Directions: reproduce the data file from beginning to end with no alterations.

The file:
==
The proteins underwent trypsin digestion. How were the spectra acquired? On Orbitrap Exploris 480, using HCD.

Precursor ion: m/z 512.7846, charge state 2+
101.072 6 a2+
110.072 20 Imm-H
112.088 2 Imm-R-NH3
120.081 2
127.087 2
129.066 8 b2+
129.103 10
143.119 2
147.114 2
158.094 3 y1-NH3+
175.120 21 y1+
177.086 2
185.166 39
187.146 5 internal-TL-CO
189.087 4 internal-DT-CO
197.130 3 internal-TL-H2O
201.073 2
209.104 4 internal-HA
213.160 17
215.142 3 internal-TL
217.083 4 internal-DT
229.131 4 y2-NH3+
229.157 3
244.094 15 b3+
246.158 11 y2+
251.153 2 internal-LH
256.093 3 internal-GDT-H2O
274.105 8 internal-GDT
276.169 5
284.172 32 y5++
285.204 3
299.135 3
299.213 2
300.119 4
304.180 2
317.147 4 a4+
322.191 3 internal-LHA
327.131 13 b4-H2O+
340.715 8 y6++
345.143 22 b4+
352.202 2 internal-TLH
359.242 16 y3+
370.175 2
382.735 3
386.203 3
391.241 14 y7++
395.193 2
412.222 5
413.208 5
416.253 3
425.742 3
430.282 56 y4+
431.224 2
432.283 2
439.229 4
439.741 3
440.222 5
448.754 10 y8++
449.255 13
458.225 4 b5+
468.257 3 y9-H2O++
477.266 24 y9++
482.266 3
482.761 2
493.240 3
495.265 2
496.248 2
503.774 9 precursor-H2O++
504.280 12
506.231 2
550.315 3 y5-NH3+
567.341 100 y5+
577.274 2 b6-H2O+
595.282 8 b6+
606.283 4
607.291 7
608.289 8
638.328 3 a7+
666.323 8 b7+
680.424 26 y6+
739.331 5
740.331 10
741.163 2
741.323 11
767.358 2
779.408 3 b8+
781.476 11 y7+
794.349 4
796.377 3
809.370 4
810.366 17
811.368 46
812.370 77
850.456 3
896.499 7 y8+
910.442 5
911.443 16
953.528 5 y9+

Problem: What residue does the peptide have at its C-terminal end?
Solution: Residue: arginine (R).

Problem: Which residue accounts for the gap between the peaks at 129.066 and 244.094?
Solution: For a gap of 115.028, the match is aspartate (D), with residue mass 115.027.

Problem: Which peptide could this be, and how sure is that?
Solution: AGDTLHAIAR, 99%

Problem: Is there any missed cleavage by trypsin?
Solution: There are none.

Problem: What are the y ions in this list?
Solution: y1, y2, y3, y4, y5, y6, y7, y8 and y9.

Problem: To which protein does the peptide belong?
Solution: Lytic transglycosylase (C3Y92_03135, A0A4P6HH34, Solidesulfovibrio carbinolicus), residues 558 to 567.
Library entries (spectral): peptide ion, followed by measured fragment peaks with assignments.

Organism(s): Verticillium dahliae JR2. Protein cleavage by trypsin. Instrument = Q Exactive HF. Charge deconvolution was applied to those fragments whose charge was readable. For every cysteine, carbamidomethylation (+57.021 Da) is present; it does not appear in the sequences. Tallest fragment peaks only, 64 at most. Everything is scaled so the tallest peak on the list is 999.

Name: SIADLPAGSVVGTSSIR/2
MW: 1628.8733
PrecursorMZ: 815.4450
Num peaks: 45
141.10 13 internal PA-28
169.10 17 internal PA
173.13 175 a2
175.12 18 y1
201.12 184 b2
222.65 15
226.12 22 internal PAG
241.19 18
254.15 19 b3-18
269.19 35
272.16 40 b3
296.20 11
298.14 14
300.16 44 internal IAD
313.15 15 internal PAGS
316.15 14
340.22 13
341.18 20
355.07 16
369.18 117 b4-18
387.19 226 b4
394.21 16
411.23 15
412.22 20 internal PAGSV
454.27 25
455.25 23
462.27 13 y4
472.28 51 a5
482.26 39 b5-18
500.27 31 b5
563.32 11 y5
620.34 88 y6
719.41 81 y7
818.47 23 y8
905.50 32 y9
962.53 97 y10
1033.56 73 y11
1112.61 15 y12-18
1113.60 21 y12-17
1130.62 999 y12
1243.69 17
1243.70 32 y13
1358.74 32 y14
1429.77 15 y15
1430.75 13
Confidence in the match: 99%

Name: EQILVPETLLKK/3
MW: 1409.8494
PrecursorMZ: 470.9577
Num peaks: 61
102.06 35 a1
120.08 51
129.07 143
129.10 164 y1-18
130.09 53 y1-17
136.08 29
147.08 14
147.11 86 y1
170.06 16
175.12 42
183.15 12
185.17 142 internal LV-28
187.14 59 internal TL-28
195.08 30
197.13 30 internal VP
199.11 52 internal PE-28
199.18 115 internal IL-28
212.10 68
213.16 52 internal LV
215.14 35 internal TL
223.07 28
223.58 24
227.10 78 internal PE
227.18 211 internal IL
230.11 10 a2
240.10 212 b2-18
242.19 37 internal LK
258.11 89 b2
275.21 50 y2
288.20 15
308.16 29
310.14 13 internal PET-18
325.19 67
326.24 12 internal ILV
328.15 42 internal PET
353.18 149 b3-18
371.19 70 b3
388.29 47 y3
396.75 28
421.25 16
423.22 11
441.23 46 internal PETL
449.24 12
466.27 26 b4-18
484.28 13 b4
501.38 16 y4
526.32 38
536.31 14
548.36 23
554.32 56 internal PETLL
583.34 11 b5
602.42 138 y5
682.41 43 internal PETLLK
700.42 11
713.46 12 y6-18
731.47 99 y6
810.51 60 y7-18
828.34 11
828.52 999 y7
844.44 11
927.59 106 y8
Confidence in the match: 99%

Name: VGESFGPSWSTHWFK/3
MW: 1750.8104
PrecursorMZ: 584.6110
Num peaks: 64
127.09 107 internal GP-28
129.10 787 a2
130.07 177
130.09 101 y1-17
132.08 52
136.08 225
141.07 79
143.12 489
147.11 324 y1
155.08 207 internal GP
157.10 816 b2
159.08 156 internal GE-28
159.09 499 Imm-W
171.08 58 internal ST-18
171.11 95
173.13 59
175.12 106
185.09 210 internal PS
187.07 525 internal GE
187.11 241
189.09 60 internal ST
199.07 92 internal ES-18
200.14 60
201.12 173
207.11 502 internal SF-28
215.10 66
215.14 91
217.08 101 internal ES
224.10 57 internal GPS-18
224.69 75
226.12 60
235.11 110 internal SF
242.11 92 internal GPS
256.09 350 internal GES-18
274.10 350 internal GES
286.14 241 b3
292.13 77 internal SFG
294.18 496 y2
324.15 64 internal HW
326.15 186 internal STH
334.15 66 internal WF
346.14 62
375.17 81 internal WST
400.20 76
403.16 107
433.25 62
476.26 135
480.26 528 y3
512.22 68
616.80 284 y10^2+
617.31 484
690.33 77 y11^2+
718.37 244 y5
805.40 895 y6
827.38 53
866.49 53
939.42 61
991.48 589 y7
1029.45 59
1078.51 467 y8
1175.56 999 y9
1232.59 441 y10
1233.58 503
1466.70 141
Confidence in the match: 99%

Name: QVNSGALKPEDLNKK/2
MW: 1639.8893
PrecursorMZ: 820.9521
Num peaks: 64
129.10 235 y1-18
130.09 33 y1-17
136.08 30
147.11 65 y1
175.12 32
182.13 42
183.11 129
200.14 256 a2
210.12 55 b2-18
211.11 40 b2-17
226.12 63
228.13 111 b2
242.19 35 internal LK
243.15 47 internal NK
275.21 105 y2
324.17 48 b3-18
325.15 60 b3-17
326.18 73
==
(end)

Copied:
The proteins underwent trypsin digestion. How were the spectra acquired? On Orbitrap Exploris 480, using HCD.

Precursor ion: m/z 512.7846, charge state 2+
101.072 6 a2+
110.072 20 Imm-H
112.088 2 Imm-R-NH3
120.081 2
127.087 2
129.066 8 b2+
129.103 10
143.119 2
147.114 2
158.094 3 y1-NH3+
175.120 21 y1+
177.086 2
185.166 39
187.146 5 internal-TL-CO
189.087 4 internal-DT-CO
197.130 3 internal-TL-H2O
201.073 2
209.104 4 internal-HA
213.160 17
215.142 3 internal-TL
217.083 4 internal-DT
229.131 4 y2-NH3+
229.157 3
244.094 15 b3+
246.158 11 y2+
251.153 2 internal-LH
256.093 3 internal-GDT-H2O
274.105 8 internal-GDT
276.169 5
284.172 32 y5++
285.204 3
299.135 3
299.213 2
300.119 4
304.180 2
317.147 4 a4+
322.191 3 internal-LHA
327.131 13 b4-H2O+
340.715 8 y6++
345.143 22 b4+
352.202 2 internal-TLH
359.242 16 y3+
370.175 2
382.735 3
386.203 3
391.241 14 y7++
395.193 2
412.222 5
413.208 5
416.253 3
425.742 3
430.282 56 y4+
431.224 2
432.283 2
439.229 4
439.741 3
440.222 5
448.754 10 y8++
449.255 13
458.225 4 b5+
468.257 3 y9-H2O++
477.266 24 y9++
482.266 3
482.761 2
493.240 3
495.265 2
496.248 2
503.774 9 precursor-H2O++
504.280 12
506.231 2
550.315 3 y5-NH3+
567.341 100 y5+
577.274 2 b6-H2O+
595.282 8 b6+
606.283 4
607.291 7
608.289 8
638.328 3 a7+
666.323 8 b7+
680.424 26 y6+
739.331 5
740.331 10
741.163 2
741.323 11
767.358 2
779.408 3 b8+
781.476 11 y7+
794.349 4
796.377 3
809.370 4
810.366 17
811.368 46
812.370 77
850.456 3
896.499 7 y8+
910.442 5
911.443 16
953.528 5 y9+

Problem: What residue does the peptide have at its C-terminal end?
Solution: Residue: arginine (R).

Problem: Which residue accounts for the gap between the peaks at 129.066 and 244.094?
Solution: For a gap of 115.028, the match is aspartate (D), with residue mass 115.027.

Problem: Which peptide could this be, and how sure is that?
Solution: AGDTLHAIAR, 99%

Problem: Is there any missed cleavage by trypsin?
Solution: There are none.

Problem: What are the y ions in this list?
Solution: y1, y2, y3, y4, y5, y6, y7, y8 and y9.

Problem: To which protein does the peptide belong?
Solution: Lytic transglycosylase (C3Y92_03135, A0A4P6HH34, Solidesulfovibrio carbinolicus), residues 558 to 567.
Library entries (spectral): peptide ion, followed by measured fragment peaks with assignments.

Organism(s): Verticillium dahliae JR2. Protein cleavage by trypsin. Instrument = Q Exactive HF. Charge deconvolution was applied to those fragments whose charge was readable. For every cysteine, carbamidomethylation (+57.021 Da) is present; it does not appear in the sequences. Tallest fragment peaks only, 64 at most. Everything is scaled so the tallest peak on the list is 999.

Name: SIADLPAGSVVGTSSIR/2
MW: 1628.8733
PrecursorMZ: 815.4450
Num peaks: 45
141.10 13 internal PA-28
169.10 17 internal PA
173.13 175 a2
175.12 18 y1
201.12 184 b2
222.65 15
226.12 22 internal PAG
241.19 18
254.15 19 b3-18
269.19 35
272.16 40 b3
296.20 11
298.14 14
300.16 44 internal IAD
313.15 15 internal PAGS
316.15 14
340.22 13
341.18 20
355.07 16
369.18 117 b4-18
387.19 226 b4
394.21 16
411.23 15
412.22 20 internal PAGSV
454.27 25
455.25 23
462.27 13 y4
472.28 51 a5
482.26 39 b5-18
500.27 31 b5
563.32 11 y5
620.34 88 y6
719.41 81 y7
818.47 23 y8
905.50 32 y9
962.53 97 y10
1033.56 73 y11
1112.61 15 y12-18
1113.60 21 y12-17
1130.62 999 y12
1243.69 17
1243.70 32 y13
1358.74 32 y14
1429.77 15 y15
1430.75 13
Confidence in the match: 99%

Name: EQILVPETLLKK/3
MW: 1409.8494
PrecursorMZ: 470.9577
Num peaks: 61
102.06 35 a1
120.08 51
129.07 143
129.10 164 y1-18
130.09 53 y1-17
136.08 29
147.08 14
147.11 86 y1
170.06 16
175.12 42
183.15 12
185.17 142 internal LV-28
187.14 59 internal TL-28
195.08 30
197.13 30 internal VP
199.11 52 internal PE-28
199.18 115 internal IL-28
212.10 68
213.16 52 internal LV
215.14 35 internal TL
223.07 28
223.58 24
227.10 78 internal PE
227.18 211 internal IL
230.11 10 a2
240.10 212 b2-18
242.19 37 internal LK
258.11 89 b2
275.21 50 y2
288.20 15
308.16 29
310.14 13 internal PET-18
325.19 67
326.24 12 internal ILV
328.15 42 internal PET
353.18 149 b3-18
371.19 70 b3
388.29 47 y3
396.75 28
421.25 16
423.22 11
441.23 46 internal PETL
449.24 12
466.27 26 b4-18
484.28 13 b4
501.38 16 y4
526.32 38
536.31 14
548.36 23
554.32 56 internal PETLL
583.34 11 b5
602.42 138 y5
682.41 43 internal PETLLK
700.42 11
713.46 12 y6-18
731.47 99 y6
810.51 60 y7-18
828.34 11
828.52 999 y7
844.44 11
927.59 106 y8
Confidence in the match: 99%

Name: VGESFGPSWSTHWFK/3
MW: 1750.8104
PrecursorMZ: 584.6110
Num peaks: 64
127.09 107 internal GP-28
129.10 787 a2
130.07 177
130.09 101 y1-17
132.08 52
136.08 225
141.07 79
143.12 489
147.11 324 y1
155.08 207 internal GP
157.10 816 b2
159.08 156 internal GE-28
159.09 499 Imm-W
171.08 58 internal ST-18
171.11 95
173.13 59
175.12 106
185.09 210 internal PS
187.07 525 internal GE
187.11 241
189.09 60 internal ST
199.07 92 internal ES-18
200.14 60
201.12 173
207.11 502 internal SF-28
215.10 66
215.14 91
217.08 101 internal ES
224.10 57 internal GPS-18
224.69 75
226.12 60
235.11 110 internal SF
242.11 92 internal GPS
256.09 350 internal GES-18
274.10 350 internal GES
286.14 241 b3
292.13 77 internal SFG
294.18 496 y2
324.15 64 internal HW
326.15 186 internal STH
334.15 66 internal WF
346.14 62
375.17 81 internal WST
400.20 76
403.16 107
433.25 62
476.26 135
480.26 528 y3
512.22 68
616.80 284 y10^2+
617.31 484
690.33 77 y11^2+
718.37 244 y5
805.40 895 y6
827.38 53
866.49 53
939.42 61
991.48 589 y7
1029.45 59
1078.51 467 y8
1175.56 999 y9
1232.59 441 y10
1233.58 503
1466.70 141
Confidence in the match: 99%

Name: QVNSGALKPEDLNKK/2
MW: 1639.8893
PrecursorMZ: 820.9521
Num peaks: 64
129.10 235 y1-18
130.09 33 y1-17
136.08 30
147.11 65 y1
175.12 32
182.13 42
183.11 129
200.14 256 a2
210.12 55 b2-18
211.11 40 b2-17
226.12 63
228.13 111 b2
242.19 35 internal LK
243.15 47 internal NK
275.21 105 y2
324.17 48 b3-18
325.15 60 b3-17
326.18 73